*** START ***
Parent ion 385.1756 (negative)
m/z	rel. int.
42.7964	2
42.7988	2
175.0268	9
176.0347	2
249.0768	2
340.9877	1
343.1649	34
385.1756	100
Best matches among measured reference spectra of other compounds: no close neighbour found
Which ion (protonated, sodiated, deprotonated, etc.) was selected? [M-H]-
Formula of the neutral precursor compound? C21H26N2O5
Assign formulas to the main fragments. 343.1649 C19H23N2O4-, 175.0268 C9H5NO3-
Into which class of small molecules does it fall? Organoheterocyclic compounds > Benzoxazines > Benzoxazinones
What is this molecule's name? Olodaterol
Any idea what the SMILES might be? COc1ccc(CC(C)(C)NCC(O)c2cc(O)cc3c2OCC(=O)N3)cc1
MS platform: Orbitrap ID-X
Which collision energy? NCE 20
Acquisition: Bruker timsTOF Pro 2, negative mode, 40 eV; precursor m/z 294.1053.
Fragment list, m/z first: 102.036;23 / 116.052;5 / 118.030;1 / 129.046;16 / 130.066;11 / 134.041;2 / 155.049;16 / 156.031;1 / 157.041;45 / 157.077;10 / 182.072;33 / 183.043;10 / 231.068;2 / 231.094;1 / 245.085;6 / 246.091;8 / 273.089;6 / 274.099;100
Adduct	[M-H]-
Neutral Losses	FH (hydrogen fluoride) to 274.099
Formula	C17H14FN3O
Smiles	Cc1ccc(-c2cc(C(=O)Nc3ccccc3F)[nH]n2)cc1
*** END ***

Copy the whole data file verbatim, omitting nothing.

Parent ion 385.1756 (negative)
m/z	rel. int.
42.7964	2
42.7988	2
175.0268	9
176.0347	2
249.0768	2
340.9877	1
343.1649	34
385.1756	100
Best matches among measured reference spectra of other compounds: no close neighbour found
Which ion (protonated, sodiated, deprotonated, etc.) was selected? [M-H]-
Formula of the neutral precursor compound? C21H26N2O5
Assign formulas to the main fragments. 343.1649 C19H23N2O4-, 175.0268 C9H5NO3-
Into which class of small molecules does it fall? Organoheterocyclic compounds > Benzoxazines > Benzoxazinones
What is this molecule's name? Olodaterol
Any idea what the SMILES might be? COc1ccc(CC(C)(C)NCC(O)c2cc(O)cc3c2OCC(=O)N3)cc1
MS platform: Orbitrap ID-X
Which collision energy? NCE 20
Acquisition: Bruker timsTOF Pro 2, negative mode, 40 eV; precursor m/z 294.1053.
Fragment list, m/z first: 102.036;23 / 116.052;5 / 118.030;1 / 129.046;16 / 130.066;11 / 134.041;2 / 155.049;16 / 156.031;1 / 157.041;45 / 157.077;10 / 182.072;33 / 183.043;10 / 231.068;2 / 231.094;1 / 245.085;6 / 246.091;8 / 273.089;6 / 274.099;100
Adduct	[M-H]-
Neutral Losses	FH (hydrogen fluoride) to 274.099
Formula	C17H14FN3O
Smiles	Cc1ccc(-c2cc(C(=O)Nc3ccccc3F)[nH]n2)cc1